If I thought for one moment that by participating in USADA’s process, I could confront these allegations in a fair setting and – once and for all – put these charges to rest, I would jump at the chance. But I refuse to participate in a process that is so one-sided and unfair.

    USADA cannot assert control of a professional international sport and attempt to strip my seven Tour de France titles. I know who won those seven Tours, my teammates know who won those seven Tours, and everyone I competed against knows who won those seven Tours…

    (Associated Press, August 24, 2012)

    Except that the only reason Armstrong quit USADA’s process yesterday is that on Monday a federal court threw out his frivolous attempt to stop it.  That process, of course, is the generally recognized and accepted way for athletes suspected of doping to plead their case. Therefore, Armstrong damning it in this fashion seems more self-righteous than principled.

    More to the point, the only reason he quit is that the teammates he cites in support of his innocence are the very witnesses USADA had lined up to affirm his guilt. This makes his statement an unwitting confession.  Never mind the mockery he makes of his notorious fight against cancer by claiming that it’s too much for him to stand and fight against USADA.

    Frankly, the evidence against him is such that Lance Armstrong insisting he’s no doper is rather like O.J. Simpson insisting he’s no murderer. In any event, this development makes Armstrong easily the most notorious cheater in the history of sports. And I suppose calling it a “fall from grace” mistakenly assumes he had grace in the first place….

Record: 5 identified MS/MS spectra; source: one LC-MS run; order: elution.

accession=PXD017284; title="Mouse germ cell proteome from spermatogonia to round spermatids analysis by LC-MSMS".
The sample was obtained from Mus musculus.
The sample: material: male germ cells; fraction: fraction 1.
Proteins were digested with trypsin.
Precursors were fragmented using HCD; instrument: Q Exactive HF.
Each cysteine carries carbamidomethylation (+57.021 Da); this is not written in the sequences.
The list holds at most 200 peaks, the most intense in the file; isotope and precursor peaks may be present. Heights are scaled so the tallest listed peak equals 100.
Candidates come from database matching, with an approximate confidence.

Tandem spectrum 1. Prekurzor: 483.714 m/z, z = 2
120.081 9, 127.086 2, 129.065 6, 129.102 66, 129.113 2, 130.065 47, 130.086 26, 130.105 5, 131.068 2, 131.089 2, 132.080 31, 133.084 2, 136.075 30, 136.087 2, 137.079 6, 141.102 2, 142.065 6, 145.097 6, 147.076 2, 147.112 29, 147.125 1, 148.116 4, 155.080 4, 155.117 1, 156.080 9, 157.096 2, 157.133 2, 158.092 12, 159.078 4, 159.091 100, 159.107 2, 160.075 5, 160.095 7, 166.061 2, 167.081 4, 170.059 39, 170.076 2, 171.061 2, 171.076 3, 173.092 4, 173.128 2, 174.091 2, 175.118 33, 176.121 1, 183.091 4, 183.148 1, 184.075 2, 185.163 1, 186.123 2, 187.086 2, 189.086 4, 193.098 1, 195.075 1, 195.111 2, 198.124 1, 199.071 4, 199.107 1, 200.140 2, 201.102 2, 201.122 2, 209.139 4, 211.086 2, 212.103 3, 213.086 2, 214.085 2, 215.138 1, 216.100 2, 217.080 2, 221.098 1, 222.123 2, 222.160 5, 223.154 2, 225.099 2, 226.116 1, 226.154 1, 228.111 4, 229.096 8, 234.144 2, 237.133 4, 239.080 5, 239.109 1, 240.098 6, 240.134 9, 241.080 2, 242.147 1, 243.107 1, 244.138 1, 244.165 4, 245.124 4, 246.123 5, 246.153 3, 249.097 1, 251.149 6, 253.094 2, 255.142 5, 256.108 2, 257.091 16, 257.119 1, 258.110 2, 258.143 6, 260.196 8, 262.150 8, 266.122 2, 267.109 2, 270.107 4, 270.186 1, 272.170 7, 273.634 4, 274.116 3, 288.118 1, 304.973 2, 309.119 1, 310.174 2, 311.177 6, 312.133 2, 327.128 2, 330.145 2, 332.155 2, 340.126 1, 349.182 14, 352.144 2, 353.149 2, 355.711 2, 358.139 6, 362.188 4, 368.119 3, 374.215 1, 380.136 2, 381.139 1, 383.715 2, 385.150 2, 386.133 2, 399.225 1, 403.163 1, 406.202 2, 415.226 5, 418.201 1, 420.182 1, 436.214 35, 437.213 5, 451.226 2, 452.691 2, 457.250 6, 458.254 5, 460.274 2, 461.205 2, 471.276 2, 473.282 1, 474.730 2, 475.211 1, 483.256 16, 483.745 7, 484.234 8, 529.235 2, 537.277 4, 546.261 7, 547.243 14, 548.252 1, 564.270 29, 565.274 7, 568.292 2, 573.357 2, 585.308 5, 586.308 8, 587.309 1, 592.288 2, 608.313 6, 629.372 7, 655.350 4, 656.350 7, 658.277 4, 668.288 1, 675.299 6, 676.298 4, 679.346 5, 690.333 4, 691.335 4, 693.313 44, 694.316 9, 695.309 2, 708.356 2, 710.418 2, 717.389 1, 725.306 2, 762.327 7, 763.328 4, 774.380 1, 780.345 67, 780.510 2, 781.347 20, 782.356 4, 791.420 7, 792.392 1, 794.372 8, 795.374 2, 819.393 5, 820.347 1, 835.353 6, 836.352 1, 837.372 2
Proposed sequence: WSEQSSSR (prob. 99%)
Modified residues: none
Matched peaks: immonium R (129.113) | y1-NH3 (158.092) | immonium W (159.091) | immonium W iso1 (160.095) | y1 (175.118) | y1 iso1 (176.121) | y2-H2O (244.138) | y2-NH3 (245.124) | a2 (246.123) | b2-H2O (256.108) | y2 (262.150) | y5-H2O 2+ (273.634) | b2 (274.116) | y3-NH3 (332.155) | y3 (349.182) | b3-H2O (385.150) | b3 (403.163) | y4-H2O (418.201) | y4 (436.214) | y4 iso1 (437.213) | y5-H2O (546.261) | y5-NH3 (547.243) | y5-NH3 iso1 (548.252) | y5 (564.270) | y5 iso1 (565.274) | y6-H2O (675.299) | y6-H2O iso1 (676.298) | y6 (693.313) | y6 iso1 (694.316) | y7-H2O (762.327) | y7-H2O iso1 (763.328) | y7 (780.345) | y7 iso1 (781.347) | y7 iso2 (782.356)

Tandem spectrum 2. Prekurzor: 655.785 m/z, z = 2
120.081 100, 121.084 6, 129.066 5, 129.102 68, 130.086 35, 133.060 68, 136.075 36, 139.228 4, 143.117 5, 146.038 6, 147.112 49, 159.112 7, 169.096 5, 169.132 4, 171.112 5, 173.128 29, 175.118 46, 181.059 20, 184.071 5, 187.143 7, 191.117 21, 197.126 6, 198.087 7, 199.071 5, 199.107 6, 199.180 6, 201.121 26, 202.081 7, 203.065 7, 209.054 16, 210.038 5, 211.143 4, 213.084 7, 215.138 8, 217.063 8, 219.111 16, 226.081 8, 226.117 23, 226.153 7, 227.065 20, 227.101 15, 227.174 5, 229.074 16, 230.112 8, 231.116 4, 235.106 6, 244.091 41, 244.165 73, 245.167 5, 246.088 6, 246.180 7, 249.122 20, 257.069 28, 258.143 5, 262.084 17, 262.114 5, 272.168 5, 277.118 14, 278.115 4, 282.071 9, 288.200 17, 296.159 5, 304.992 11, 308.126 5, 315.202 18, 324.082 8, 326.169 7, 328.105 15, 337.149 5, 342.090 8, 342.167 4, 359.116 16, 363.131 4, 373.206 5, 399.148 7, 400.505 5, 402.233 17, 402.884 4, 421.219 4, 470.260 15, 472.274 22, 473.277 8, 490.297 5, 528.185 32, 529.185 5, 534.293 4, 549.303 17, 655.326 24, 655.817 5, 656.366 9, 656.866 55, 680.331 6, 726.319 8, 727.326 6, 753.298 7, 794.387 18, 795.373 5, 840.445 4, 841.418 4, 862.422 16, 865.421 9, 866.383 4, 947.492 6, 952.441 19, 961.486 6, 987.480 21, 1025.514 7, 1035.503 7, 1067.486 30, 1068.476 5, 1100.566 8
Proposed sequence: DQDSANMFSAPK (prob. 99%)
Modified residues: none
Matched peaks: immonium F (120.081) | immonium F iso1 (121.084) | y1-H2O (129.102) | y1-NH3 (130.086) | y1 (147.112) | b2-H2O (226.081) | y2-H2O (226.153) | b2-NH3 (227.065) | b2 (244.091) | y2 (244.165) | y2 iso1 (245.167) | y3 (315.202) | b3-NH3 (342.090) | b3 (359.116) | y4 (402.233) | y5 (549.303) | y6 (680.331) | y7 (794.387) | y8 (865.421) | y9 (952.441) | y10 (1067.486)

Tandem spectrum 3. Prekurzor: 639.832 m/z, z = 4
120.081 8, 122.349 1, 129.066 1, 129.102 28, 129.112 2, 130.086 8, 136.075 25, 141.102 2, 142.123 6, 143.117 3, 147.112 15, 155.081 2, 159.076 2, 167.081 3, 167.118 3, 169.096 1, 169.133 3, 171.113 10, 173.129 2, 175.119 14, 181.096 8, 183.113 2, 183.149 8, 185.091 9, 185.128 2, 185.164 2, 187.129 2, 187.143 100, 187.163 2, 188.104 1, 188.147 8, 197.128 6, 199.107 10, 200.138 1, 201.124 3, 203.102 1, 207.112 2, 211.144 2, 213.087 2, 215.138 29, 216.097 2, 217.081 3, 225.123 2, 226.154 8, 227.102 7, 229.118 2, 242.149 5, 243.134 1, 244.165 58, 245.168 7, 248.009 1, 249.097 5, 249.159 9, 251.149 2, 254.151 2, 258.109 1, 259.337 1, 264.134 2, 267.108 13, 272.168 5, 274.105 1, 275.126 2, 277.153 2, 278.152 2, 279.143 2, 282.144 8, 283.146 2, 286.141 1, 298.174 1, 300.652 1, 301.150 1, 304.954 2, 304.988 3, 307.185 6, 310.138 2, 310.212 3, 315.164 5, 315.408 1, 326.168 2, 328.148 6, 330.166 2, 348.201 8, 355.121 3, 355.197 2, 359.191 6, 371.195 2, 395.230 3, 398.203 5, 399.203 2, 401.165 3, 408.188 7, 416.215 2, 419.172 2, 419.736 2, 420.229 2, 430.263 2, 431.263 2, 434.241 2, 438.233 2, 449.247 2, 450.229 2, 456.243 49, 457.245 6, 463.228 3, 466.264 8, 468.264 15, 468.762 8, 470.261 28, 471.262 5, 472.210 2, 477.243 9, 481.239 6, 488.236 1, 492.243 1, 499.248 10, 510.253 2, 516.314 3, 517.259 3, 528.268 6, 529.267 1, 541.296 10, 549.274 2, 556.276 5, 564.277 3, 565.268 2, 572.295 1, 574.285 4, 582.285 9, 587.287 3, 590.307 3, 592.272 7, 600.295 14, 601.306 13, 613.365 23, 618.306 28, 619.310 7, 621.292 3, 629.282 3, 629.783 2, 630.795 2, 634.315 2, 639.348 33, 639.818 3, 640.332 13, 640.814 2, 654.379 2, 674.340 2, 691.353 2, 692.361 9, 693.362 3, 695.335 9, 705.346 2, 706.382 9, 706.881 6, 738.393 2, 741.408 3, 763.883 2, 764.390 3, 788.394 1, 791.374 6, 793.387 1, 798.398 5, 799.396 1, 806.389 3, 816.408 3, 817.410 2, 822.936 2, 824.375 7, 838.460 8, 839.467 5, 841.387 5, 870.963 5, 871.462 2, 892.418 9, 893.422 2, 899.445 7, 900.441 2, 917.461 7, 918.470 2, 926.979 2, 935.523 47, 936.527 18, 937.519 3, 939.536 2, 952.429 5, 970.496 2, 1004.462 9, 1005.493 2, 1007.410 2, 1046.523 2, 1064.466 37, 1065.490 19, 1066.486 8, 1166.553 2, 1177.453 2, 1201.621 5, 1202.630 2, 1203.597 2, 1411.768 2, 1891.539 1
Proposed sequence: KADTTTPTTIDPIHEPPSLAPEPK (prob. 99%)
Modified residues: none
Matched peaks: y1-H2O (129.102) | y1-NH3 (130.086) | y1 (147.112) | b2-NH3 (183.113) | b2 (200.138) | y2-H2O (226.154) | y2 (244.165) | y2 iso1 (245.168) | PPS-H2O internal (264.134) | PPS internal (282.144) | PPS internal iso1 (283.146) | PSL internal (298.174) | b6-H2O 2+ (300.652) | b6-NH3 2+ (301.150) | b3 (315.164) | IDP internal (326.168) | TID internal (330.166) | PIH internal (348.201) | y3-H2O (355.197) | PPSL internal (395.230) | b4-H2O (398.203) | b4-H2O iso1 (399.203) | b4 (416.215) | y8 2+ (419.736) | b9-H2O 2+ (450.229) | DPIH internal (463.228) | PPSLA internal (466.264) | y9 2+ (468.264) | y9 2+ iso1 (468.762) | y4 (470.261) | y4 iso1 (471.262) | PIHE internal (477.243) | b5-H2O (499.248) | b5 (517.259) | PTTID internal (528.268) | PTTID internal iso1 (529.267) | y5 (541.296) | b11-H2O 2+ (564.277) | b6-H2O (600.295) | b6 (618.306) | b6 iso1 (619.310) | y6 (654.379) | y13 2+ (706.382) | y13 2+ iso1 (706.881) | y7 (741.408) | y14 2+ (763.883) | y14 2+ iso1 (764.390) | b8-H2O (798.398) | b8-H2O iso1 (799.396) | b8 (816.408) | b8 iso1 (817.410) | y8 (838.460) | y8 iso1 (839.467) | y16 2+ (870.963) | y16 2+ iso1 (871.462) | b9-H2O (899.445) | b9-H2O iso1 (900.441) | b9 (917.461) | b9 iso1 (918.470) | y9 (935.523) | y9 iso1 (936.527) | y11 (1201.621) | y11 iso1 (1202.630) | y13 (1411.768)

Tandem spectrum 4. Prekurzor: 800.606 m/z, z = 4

With that, I shall end by reiterating my long-standing plea:

    I believe policing drugs in professional sports is not only Orwellian, but utterly futile. After all … athletes have always, and will always, do or take anything that might give them a competitive advantage. And if what they do or take poses no harm to anyone except themselves, who cares?!

    This enlightened attitude towards performance-enhancing drugs would have precluded the ‘scandals’ that now threaten the professional careers of Tour de France Champion Floyd Landis, and Olympic (100m) Champion Justin Gatlin; to say nothing of sparing them international ridicule as pathetic liars and cheaters.

    (“Decriminalize Drugs…Especially in Sports,” The iPINIONS Journal, August 3, 2006)

    And finally this:

    Although Lance Armstrong never tested positive, practically every Frenchman believes the seven-time Tour de France Champion is nothing more than a cycling dope fiend. But similar clouds of suspicion hang over superstars in every sport these days – from those in Baseball to Swimming. And the only way to bring integrity to sports is to repeal the moral prohibition against drug use and allow athletes to do or take whatever they deem is necessary to be successful….

    (“A plea for Landis… et al: decriminalize drugs…,” The iPINIONS Journal, August 3, 2006)

    Which constrains me to apologize to the French for casting aspersions on the suspicions they’ve held about Armstrong from the day he won his first Tour in 1999. I’m just waiting now for the breaking news about Michael Phelps or Usain Bolt testing positive for performance-enhancing drugs….

    Related commentaries:
    USADA vs. Lance
    [Clemens] Decriminalize drugs

  • Friday, August 24, 2012 at 5:42 AM

    Hurricane Isaac: Republican Convention vs. Haitian lives

    Posted by Anthony L. Hall

    News outlets cover natural disasters purportedly as a public service. But there’s no denying that such coverage is a ratings boon for their bottom line – catering as it does to the perverse thrill of suspense that keeps us fixated on the hype of impending doom….

    [But] Americans are blessed with the technology, escape routes to inland shelters and other emergency management resources to gauge and withstand hurricanes with virtually no loss of life.